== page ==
Cross-National Policy Comparisons
The Cross-National Policy Comparisons Project makes available summaries of public policy provisions related to diverse facets of working time. At the heart of this project is a series of comparative tables that synthesize policy provisions that shape:
- The duration of the average work day.
- The length of the average work week.
- The number of days worked per year.
- The availability and quality of part-time and reduced-hour work.
- The ease with which workers can adjust their work schedules.
Working time policies vary substantially across countries. Assessing that variability informs multiple stakeholders - employers, workers, researchers and policy-makers alike – about the scope of public policy options available, as well as the details of policies that are actually operating. The goal of this project is to raise awareness of, and knowledge about, working time policies and flexible work arrangements.
This project – part of a larger project on working time across countries – was sponsored by the Sloan Foundation.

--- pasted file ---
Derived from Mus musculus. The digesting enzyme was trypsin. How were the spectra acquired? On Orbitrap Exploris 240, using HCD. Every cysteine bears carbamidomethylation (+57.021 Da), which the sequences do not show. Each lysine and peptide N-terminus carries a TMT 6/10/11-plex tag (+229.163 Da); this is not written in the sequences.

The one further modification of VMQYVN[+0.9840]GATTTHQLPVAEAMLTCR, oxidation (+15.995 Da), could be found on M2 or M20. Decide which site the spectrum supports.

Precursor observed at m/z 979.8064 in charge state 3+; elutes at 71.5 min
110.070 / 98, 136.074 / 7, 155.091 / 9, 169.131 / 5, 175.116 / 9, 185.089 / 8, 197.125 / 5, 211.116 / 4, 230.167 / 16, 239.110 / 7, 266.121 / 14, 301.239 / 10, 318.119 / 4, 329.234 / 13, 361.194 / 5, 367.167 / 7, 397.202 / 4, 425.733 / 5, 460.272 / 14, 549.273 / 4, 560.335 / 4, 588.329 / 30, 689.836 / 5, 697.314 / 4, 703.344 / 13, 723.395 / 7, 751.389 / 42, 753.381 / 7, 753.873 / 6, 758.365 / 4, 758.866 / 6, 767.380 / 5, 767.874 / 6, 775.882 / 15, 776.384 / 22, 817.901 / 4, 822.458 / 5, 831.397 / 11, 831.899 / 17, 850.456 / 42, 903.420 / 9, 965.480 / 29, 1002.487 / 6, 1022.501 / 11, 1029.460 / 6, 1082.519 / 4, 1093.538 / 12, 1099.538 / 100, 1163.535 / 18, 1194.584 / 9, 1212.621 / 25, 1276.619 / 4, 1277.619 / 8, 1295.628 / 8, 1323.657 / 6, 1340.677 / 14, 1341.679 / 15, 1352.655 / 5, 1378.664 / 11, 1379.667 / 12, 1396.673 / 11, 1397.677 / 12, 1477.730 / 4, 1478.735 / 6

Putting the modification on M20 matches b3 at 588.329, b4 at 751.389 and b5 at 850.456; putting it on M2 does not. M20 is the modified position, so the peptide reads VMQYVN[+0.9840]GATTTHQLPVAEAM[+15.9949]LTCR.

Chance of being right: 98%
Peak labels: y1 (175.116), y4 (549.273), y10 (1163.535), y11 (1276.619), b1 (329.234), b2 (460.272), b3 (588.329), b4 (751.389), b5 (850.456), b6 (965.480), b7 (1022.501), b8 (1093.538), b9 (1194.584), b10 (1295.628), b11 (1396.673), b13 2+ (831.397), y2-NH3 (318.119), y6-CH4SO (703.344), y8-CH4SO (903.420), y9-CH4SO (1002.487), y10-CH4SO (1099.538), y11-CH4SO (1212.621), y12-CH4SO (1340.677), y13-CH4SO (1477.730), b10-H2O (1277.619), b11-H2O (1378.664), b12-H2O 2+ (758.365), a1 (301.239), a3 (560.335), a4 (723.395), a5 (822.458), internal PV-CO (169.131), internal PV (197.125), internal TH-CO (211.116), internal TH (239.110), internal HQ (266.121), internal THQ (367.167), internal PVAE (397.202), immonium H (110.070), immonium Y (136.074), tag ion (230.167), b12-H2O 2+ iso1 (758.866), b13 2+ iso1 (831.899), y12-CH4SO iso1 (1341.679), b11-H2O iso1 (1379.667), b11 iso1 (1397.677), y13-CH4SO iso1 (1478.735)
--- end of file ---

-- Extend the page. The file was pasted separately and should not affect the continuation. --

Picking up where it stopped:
key research questions
The Cross-National Policy Comparisons enables research on the following questions:
- Across a group of mostly high-income countries, what public policies are in place that influence working time – specifically by shaping how many hours are worked, when those hours are worked, and how various working time options are compensated?
- How exactly to those policies operate?
- Measures that Affect the Quality of Part-Time or Reduced-Hour Work (April 2009)
- Measures that Govern Rights to Alternative Work Arrangements (August 2008)
For questions and more information about the Cross-National Policy Comparisons, or to schedule a conversation with any of the Center's team, please contact:
617-552-9195 | firstname.lastname@example.org
cross-national policy comparisons team
|Janet C. Gornick, PhD
Professor of Political Science and Sociology at the Graduate Center at the City
University of New York (CUNY)
Institute for Women’s Policy Research (IWPR)